What is FRF for SMEs?
The Financial Reporting Framework for Small and Medium Sized Entities (FRF for SMEs) is an alternative accounting framework to the accounting principles generally accepted in the United States of America (US GAAP). FRF for SMEs is based on the principles of US GAAP, but it provides a simpler solution for privately held businesses that are happy with their financial statements just the way they are—if it’s not broken don’t fix it as the saying goes. This framework was designed not to change very frequently and is intended to provide essential accounting information such as what a company owns or owes, what their cash flow is, and other relevant disclosures.
Who Should Use This Framework?
FRF for SMEs is intended to be used by for-profit businesses that are owner-managed, do not anticipate going public and do not operate in industries with highly specialized accounting guidance such as insurance and financial institutions. These owners are happy with their current system of facilitating financial statements that already provide all the information their stakeholders could need and are not interested in absorbing the burden of adopting and adhering to new standards as they emerge under US GAAP. For example, a new standard went into effect for periods beginning after December 15, 2021 that significantly updated accounting for leases under US GAAP (ASC 842) and has created additional work for companies to adopt and ensure ongoing compliance with this standard. FRF for SMEs is an alternative that would allow business owners to avoid this burden.
What is the New Lease Standard?
The new lease standard is a component of US GAAP under ASC 842 that went into effect for periods beginning after December 15, 2021. The new lease standard has substantial impacts on balance sheets for lessees and contains updates to align lessor accounting with the new revenue recognition standard (ASC 606). This new standard will have some impact on nearly all business entities.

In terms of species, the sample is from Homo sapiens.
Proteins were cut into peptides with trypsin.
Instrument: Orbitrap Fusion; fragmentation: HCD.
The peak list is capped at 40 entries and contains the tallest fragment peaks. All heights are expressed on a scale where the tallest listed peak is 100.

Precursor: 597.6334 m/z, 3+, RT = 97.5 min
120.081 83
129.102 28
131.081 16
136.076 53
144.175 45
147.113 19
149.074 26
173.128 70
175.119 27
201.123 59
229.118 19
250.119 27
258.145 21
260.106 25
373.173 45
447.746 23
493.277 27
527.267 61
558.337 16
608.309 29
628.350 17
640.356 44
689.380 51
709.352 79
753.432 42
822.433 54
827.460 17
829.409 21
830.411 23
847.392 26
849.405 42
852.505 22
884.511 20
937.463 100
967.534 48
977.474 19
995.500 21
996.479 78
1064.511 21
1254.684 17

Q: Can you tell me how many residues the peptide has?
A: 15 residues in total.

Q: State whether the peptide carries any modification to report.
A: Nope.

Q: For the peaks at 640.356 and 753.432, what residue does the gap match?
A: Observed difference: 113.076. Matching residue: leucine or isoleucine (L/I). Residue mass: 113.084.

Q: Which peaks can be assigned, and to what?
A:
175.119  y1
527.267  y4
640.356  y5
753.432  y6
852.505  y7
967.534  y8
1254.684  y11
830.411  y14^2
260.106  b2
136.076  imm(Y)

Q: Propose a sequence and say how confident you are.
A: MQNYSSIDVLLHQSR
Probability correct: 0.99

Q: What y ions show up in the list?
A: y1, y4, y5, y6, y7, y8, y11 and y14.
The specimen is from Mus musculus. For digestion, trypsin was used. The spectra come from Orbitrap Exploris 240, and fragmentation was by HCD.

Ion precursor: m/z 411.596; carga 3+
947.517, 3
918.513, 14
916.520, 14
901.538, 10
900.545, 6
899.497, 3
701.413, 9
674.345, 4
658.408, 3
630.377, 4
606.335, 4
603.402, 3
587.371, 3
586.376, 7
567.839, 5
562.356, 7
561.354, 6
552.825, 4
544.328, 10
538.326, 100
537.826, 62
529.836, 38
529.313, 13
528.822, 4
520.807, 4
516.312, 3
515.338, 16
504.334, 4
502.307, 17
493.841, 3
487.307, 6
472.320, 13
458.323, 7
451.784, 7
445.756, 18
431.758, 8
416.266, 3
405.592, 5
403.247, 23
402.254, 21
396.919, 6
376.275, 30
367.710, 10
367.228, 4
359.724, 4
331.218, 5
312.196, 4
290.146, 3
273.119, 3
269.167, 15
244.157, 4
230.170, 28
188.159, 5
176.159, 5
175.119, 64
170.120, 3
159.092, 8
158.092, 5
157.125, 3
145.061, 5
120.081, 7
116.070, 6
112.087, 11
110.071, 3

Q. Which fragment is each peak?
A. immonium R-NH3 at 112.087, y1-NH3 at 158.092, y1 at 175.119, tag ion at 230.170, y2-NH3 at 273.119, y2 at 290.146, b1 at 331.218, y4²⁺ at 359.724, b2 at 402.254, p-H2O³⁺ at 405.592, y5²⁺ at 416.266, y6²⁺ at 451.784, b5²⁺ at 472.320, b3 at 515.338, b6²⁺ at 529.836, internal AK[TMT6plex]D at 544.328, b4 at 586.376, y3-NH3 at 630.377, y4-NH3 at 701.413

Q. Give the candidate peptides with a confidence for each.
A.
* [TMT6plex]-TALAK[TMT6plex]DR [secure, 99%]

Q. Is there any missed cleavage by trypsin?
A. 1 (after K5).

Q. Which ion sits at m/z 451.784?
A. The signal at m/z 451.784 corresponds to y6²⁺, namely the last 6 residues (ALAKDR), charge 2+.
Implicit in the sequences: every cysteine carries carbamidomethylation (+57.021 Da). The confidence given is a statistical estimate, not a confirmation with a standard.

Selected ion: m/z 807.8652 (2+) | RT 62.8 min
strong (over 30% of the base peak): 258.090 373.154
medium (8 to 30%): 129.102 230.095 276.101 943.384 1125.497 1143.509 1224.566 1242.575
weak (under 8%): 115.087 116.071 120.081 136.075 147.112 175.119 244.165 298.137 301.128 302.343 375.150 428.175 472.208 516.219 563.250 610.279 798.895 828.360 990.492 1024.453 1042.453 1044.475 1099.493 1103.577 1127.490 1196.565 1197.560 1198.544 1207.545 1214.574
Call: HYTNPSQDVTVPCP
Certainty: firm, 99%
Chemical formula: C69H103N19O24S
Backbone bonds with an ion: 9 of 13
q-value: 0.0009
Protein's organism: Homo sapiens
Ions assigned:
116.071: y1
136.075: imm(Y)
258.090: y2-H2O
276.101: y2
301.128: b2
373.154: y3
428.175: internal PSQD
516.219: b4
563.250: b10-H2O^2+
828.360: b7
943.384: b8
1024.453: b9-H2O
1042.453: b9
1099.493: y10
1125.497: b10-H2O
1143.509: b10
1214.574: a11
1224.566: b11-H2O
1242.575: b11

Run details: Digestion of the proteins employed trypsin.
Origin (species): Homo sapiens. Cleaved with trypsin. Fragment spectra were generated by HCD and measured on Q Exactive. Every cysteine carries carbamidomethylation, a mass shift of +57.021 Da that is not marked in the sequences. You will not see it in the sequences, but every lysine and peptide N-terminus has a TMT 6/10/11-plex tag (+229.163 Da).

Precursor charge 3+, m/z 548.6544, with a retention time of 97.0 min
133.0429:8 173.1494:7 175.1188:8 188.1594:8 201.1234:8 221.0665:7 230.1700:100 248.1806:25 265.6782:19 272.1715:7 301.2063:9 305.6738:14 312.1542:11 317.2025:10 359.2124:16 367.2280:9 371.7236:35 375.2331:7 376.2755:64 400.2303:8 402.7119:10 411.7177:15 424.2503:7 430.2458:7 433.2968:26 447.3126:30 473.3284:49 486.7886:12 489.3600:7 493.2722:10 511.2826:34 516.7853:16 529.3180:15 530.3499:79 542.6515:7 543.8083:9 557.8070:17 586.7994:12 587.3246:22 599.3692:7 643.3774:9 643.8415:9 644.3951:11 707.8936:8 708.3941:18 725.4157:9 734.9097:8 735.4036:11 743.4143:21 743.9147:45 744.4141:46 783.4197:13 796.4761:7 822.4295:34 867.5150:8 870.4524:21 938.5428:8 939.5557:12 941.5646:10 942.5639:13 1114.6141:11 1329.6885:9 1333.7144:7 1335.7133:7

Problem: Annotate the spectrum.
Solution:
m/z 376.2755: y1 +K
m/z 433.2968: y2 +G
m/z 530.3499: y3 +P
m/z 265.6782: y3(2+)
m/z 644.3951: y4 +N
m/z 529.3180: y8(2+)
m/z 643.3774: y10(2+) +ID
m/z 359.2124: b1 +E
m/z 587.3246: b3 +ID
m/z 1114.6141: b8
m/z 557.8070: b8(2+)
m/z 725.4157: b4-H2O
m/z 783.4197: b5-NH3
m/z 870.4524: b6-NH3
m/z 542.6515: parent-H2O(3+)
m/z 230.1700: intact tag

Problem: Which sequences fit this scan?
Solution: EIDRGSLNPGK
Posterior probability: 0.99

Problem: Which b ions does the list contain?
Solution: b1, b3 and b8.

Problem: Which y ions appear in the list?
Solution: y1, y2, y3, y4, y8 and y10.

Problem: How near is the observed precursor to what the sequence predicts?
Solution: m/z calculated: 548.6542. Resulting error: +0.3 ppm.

Impact on Client Accounting for Leases
Under the updated model, lessees must classify a lease as operating or finance, similar to existing lease accounting guidance. Both operating and finance leases will require recognition of a right-of-use asset and a lease liability on the balance sheet. The right-of-use asset is measured at the present value of future lease payments. For operating leases, the right-of-use asset will be straight line amortized over the duration of the lease. Finance leases will result in amortization of the right-of-use asset as well as an interest component, like the treatment of long-term debt.
The new model does not require an overhaul for lessor accounting, and lessors will continue to classify leases as operating, direct financing or sales-type leases. There is, however, a newly established requirement for lessors to assess the collectability of their lease payments and align recognition of lease revenue with the new revenue recognition standards under ASC 606.
Adding right-of-use assets and lease liabilities to the balance sheet will result in changing the financial metrics based on those financial statements such as debt covenants, which must be addressed. Businesses will need to review how changes to the financial statements will be impacted by both existing and future leases. Accounting staff will also need to be educated on the new standard to accurately report leases in their financial statements. It may make sense to transition away from financial reporting under US GAAP to reporting under FRF for SMEs. It will be important to communicate the impact of changes related to adoption of ASC 842 or transition to FRF to SMEs to financial statement users, such as the bank.
Continue the Conversation
Whether you think your company would be better served by reporting under FRF for SMEs or US GAAP, Clayton & McKervey is well-versed in both reporting frameworks and will help you make the best choice for your business. We provide accounting services for leases under the new standard and assist with the most challenging aspects of transitioning from US GAAP to FRF for SMEs. To learn more about the ways we can help optimize your company’s reporting practices, contact us today.